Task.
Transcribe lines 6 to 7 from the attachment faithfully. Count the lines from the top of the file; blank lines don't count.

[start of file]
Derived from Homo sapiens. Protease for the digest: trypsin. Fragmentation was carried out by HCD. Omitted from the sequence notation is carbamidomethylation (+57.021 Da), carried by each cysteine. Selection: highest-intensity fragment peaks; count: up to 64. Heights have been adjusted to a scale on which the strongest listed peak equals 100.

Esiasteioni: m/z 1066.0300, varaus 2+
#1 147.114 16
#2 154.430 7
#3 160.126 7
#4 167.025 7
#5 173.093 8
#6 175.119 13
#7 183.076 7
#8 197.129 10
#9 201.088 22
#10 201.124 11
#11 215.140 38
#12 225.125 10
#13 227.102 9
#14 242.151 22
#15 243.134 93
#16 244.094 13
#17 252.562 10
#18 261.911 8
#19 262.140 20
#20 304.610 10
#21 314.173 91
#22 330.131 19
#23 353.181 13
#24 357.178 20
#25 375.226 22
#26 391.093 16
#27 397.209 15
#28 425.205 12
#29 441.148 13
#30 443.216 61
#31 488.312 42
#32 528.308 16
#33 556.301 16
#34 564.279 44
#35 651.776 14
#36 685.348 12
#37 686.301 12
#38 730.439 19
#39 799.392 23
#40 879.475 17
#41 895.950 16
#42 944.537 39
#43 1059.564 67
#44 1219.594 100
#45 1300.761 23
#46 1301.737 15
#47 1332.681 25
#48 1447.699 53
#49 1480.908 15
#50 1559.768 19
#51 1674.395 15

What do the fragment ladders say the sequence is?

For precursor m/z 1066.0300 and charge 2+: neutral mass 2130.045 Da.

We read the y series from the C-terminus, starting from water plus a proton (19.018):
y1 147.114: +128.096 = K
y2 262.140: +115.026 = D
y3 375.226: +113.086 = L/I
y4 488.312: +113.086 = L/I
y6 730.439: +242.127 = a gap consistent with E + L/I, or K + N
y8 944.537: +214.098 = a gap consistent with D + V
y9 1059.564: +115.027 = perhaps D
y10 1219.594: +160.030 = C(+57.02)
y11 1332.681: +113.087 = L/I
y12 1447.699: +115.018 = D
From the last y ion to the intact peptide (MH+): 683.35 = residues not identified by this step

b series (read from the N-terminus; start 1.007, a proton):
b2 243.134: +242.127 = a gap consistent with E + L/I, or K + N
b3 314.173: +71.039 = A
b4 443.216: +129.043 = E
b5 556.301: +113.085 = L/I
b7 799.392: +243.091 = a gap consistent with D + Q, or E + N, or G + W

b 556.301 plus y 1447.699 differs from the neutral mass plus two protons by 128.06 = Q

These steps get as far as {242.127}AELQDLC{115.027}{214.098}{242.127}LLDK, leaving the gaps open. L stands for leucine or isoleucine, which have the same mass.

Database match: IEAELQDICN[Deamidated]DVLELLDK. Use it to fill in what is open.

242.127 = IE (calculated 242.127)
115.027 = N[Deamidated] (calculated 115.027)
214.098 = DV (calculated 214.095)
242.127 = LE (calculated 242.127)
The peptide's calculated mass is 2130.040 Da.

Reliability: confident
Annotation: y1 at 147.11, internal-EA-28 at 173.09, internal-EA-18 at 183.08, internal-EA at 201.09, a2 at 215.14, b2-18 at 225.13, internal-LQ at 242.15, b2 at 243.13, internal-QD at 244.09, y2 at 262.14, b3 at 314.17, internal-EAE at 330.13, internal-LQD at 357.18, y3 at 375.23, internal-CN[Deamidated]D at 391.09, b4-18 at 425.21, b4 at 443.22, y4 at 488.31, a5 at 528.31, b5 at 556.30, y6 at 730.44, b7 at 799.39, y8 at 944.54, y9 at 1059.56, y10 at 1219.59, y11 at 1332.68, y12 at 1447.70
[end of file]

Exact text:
#4 167.025 7
#5 173.093 8